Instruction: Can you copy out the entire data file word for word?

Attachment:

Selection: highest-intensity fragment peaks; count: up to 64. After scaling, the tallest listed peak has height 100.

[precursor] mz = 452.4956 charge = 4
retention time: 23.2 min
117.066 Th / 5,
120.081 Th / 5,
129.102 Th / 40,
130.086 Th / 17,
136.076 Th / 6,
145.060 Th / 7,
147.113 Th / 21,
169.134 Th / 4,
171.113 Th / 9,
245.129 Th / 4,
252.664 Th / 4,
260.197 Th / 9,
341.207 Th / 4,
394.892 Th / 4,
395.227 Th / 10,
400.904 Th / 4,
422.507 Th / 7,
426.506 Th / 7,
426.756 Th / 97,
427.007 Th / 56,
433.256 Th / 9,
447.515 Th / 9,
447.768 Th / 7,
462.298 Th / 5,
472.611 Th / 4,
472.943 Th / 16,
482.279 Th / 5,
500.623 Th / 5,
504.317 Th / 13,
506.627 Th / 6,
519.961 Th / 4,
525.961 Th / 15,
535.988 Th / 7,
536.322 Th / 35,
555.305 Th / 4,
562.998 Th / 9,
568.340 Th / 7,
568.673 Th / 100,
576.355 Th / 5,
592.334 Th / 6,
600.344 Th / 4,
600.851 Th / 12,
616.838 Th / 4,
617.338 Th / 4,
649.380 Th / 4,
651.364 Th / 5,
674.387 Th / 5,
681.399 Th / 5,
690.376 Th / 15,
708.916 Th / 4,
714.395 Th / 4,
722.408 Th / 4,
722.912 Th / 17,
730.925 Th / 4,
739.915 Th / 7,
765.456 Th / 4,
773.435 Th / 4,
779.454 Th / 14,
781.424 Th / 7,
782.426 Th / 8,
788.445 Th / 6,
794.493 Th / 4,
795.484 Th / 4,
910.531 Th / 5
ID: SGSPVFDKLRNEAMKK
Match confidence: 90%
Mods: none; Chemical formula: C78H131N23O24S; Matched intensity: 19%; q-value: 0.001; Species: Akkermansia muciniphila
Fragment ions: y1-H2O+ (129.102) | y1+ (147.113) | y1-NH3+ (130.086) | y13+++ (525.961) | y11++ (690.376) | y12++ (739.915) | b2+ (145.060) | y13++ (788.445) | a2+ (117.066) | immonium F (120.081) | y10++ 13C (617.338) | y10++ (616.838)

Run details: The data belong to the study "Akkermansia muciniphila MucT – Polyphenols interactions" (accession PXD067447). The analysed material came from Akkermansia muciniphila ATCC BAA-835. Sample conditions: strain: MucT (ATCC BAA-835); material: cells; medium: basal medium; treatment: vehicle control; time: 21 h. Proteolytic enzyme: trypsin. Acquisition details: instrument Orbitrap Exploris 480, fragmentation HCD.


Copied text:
Selection: highest-intensity fragment peaks; count: up to 64. After scaling, the tallest listed peak has height 100.

[precursor] mz = 452.4956 charge = 4
retention time: 23.2 min
117.066 Th / 5,
120.081 Th / 5,
129.102 Th / 40,
130.086 Th / 17,
136.076 Th / 6,
145.060 Th / 7,
147.113 Th / 21,
169.134 Th / 4,
171.113 Th / 9,
245.129 Th / 4,
252.664 Th / 4,
260.197 Th / 9,
341.207 Th / 4,
394.892 Th / 4,
395.227 Th / 10,
400.904 Th / 4,
422.507 Th / 7,
426.506 Th / 7,
426.756 Th / 97,
427.007 Th / 56,
433.256 Th / 9,
447.515 Th / 9,
447.768 Th / 7,
462.298 Th / 5,
472.611 Th / 4,
472.943 Th / 16,
482.279 Th / 5,
500.623 Th / 5,
504.317 Th / 13,
506.627 Th / 6,
519.961 Th / 4,
525.961 Th / 15,
535.988 Th / 7,
536.322 Th / 35,
555.305 Th / 4,
562.998 Th / 9,
568.340 Th / 7,
568.673 Th / 100,
576.355 Th / 5,
592.334 Th / 6,
600.344 Th / 4,
600.851 Th / 12,
616.838 Th / 4,
617.338 Th / 4,
649.380 Th / 4,
651.364 Th / 5,
674.387 Th / 5,
681.399 Th / 5,
690.376 Th / 15,
708.916 Th / 4,
714.395 Th / 4,
722.408 Th / 4,
722.912 Th / 17,
730.925 Th / 4,
739.915 Th / 7,
765.456 Th / 4,
773.435 Th / 4,
779.454 Th / 14,
781.424 Th / 7,
782.426 Th / 8,
788.445 Th / 6,
794.493 Th / 4,
795.484 Th / 4,
910.531 Th / 5
ID: SGSPVFDKLRNEAMKK
Match confidence: 90%
Mods: none; Chemical formula: C78H131N23O24S; Matched intensity: 19%; q-value: 0.001; Species: Akkermansia muciniphila
Fragment ions: y1-H2O+ (129.102) | y1+ (147.113) | y1-NH3+ (130.086) | y13+++ (525.961) | y11++ (690.376) | y12++ (739.915) | b2+ (145.060) | y13++ (788.445) | a2+ (117.066) | immonium F (120.081) | y10++ 13C (617.338) | y10++ (616.838)

Run details: The data belong to the study "Akkermansia muciniphila MucT – Polyphenols interactions" (accession PXD067447). The analysed material came from Akkermansia muciniphila ATCC BAA-835. Sample conditions: strain: MucT (ATCC BAA-835); material: cells; medium: basal medium; treatment: vehicle control; time: 21 h. Proteolytic enzyme: trypsin. Acquisition details: instrument Orbitrap Exploris 480, fragmentation HCD.